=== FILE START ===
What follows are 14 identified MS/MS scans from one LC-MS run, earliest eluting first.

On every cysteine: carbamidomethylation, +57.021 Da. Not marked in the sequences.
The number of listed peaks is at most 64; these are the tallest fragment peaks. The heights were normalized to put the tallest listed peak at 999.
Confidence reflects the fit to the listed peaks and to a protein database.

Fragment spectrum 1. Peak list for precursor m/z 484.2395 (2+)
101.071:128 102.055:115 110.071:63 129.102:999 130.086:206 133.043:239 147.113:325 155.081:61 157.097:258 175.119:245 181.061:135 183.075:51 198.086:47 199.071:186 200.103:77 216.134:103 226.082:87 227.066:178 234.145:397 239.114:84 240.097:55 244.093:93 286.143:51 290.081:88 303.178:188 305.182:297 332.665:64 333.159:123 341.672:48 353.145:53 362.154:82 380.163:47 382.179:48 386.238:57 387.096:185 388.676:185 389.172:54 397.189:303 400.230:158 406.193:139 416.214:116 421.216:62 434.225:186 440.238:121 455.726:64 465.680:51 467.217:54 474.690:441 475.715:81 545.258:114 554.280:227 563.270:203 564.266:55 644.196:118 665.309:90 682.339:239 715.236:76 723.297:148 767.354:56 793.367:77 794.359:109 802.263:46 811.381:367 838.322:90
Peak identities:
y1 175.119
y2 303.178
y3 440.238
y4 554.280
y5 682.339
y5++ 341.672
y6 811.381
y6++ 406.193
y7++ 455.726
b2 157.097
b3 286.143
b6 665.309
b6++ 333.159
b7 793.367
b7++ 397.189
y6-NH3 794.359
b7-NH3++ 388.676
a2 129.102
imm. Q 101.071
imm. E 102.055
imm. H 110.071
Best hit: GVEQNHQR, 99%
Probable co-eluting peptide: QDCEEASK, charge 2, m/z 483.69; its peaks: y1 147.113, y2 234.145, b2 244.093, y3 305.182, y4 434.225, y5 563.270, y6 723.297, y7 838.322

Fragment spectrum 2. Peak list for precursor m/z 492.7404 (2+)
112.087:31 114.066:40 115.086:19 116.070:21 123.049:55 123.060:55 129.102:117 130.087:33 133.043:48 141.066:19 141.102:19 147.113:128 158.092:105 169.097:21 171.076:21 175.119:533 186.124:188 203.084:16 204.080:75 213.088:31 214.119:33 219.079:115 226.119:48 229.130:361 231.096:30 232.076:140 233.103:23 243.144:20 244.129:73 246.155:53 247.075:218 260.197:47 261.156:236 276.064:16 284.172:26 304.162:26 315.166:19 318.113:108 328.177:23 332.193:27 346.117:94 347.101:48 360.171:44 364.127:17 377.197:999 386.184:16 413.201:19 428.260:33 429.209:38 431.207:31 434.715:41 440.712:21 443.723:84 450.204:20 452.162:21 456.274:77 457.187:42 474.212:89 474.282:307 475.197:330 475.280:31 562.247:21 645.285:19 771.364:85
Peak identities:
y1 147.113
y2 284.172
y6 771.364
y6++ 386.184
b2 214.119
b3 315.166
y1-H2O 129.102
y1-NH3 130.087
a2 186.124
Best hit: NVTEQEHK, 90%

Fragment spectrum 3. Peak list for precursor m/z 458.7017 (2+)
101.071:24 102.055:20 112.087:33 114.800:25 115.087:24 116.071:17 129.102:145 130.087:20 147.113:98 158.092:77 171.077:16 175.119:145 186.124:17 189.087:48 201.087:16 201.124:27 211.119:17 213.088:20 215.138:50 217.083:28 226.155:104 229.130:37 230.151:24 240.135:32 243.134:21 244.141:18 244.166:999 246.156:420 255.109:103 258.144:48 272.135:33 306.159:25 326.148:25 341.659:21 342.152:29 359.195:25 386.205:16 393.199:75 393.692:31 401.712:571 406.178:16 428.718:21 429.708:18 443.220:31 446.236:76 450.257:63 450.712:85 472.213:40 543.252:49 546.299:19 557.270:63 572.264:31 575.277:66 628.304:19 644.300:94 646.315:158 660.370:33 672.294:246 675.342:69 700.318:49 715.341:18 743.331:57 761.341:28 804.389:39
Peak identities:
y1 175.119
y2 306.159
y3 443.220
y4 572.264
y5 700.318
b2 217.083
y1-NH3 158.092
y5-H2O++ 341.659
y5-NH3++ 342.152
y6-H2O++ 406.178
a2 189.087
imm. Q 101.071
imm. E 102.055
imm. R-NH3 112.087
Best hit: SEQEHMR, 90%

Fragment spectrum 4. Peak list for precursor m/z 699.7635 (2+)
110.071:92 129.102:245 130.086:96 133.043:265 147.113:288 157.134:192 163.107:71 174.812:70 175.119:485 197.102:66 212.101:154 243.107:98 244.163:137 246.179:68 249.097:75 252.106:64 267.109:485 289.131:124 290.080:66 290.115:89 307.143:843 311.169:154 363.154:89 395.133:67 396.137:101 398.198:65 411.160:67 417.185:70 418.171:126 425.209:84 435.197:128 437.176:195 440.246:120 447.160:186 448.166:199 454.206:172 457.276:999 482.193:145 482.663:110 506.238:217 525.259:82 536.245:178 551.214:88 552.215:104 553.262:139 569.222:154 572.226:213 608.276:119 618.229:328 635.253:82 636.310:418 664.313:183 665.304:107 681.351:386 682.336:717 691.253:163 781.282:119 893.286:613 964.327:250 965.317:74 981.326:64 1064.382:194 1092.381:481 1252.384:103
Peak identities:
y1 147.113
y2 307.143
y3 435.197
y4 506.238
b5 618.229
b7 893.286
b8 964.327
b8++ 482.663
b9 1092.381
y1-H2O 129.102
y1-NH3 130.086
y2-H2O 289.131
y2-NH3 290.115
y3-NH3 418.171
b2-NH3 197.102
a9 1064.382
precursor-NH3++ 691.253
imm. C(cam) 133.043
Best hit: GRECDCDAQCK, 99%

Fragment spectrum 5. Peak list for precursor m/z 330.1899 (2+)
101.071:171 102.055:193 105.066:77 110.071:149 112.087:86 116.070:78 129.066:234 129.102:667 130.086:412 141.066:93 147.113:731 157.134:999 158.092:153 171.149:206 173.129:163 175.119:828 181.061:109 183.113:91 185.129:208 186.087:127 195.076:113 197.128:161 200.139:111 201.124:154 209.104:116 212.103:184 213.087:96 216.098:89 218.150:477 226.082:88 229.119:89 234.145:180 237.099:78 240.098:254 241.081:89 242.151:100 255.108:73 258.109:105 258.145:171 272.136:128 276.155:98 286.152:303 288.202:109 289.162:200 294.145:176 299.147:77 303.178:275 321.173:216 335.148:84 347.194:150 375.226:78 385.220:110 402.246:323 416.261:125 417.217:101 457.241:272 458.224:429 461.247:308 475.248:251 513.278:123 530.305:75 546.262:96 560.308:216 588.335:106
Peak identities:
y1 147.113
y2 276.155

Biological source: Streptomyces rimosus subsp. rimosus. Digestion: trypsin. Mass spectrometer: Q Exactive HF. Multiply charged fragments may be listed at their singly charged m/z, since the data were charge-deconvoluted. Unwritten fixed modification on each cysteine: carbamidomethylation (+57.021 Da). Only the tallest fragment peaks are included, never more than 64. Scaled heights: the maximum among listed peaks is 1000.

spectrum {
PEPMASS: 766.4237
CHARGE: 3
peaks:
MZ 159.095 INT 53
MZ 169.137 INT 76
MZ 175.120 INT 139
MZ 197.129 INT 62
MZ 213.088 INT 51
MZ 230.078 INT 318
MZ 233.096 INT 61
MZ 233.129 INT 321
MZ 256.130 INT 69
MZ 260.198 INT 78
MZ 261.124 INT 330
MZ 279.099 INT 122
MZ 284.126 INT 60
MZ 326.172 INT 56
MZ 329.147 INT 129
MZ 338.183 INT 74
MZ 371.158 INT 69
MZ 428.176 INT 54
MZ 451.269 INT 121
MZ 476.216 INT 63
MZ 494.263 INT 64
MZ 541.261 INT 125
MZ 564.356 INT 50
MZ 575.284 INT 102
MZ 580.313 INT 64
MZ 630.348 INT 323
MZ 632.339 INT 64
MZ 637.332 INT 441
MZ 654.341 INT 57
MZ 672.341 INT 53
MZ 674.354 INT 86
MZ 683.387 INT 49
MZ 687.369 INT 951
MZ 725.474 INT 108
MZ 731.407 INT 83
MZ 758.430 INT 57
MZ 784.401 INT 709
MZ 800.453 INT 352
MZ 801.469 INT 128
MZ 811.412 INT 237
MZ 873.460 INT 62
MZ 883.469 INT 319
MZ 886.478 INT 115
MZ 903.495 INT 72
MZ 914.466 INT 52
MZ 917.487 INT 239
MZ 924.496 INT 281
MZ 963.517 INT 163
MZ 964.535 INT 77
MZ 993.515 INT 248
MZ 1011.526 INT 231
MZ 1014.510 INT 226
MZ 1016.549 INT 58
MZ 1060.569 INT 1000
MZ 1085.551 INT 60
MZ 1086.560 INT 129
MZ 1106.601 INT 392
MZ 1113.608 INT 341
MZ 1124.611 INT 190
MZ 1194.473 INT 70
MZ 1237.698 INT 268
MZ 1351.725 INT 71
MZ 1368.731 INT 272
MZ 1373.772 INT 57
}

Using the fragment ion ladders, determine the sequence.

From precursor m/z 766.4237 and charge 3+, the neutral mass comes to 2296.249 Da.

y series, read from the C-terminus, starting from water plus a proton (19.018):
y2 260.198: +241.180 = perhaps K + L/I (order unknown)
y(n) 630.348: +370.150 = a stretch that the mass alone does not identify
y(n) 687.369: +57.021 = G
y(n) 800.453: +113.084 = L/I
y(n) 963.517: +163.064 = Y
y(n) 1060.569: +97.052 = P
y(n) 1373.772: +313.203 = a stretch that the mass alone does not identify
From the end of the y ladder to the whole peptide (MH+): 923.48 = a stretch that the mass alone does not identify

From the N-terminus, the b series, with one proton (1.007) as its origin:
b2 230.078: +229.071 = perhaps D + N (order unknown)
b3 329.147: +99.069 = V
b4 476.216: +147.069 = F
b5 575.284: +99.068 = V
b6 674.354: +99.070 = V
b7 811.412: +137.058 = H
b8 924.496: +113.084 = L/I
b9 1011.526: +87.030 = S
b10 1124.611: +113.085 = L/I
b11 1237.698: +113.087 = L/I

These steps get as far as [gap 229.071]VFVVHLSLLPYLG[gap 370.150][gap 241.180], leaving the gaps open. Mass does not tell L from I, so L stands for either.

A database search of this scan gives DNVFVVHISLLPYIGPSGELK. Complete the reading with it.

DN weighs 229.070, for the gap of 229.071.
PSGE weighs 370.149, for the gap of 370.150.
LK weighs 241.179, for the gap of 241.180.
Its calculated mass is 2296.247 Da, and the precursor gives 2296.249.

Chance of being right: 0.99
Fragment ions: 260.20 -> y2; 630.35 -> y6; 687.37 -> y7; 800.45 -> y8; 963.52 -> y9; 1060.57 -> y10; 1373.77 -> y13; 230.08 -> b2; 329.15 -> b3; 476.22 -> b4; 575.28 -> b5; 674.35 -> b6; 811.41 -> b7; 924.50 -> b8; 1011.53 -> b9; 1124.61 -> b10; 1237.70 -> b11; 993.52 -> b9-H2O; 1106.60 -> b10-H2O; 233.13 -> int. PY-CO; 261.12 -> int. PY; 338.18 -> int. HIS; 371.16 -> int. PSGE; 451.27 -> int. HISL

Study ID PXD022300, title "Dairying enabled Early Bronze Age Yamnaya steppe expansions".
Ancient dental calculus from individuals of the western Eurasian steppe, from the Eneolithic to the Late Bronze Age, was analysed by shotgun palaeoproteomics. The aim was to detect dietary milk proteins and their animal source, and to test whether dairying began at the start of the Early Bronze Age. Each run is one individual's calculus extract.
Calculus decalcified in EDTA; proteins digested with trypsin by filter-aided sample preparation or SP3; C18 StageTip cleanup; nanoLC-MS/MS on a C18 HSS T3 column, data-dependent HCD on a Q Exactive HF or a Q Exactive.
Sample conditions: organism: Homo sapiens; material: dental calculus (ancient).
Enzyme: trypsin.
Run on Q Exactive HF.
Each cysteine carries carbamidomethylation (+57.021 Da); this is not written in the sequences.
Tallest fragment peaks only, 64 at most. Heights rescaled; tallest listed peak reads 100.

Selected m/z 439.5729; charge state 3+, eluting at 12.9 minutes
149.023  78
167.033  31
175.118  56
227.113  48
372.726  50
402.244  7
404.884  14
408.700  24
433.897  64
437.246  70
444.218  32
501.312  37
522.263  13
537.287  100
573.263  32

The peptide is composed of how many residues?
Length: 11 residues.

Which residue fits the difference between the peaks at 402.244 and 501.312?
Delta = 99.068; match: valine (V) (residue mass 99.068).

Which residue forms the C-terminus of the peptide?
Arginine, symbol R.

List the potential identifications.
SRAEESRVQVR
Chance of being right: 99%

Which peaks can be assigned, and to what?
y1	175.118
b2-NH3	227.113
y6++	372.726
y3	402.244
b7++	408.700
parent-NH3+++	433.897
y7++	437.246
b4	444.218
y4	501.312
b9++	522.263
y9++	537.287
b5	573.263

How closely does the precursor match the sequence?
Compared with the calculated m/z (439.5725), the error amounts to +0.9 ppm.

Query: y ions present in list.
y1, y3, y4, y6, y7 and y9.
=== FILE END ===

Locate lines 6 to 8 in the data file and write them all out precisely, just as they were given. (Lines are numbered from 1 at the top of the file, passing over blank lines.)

101.071:128 102.055:115 110.071:63 129.102:999 130.086:206 133.043:239 147.113:325 155.081:61 157.097:258 175.119:245 181.061:135 183.075:51 198.086:47 199.071:186 200.103:77 216.134:103 226.082:87 227.066:178 234.145:397 239.114:84 240.097:55 244.093:93 286.143:51 290.081:88 303.178:188 305.182:297 332.665:64 333.159:123 341.672:48 353.145:53 362.154:82 380.163:47 382.179:48 386.238:57 387.096:185 388.676:185 389.172:54 397.189:303 400.230:158 406.193:139 416.214:116 421.216:62 434.225:186 440.238:121 455.726:64 465.680:51 467.217:54 474.690:441 475.715:81 545.258:114 554.280:227 563.270:203 564.266:55 644.196:118 665.309:90 682.339:239 715.236:76 723.297:148 767.354:56 793.367:77 794.359:109 802.263:46 811.381:367 838.322:90
Peak identities:
y1 175.119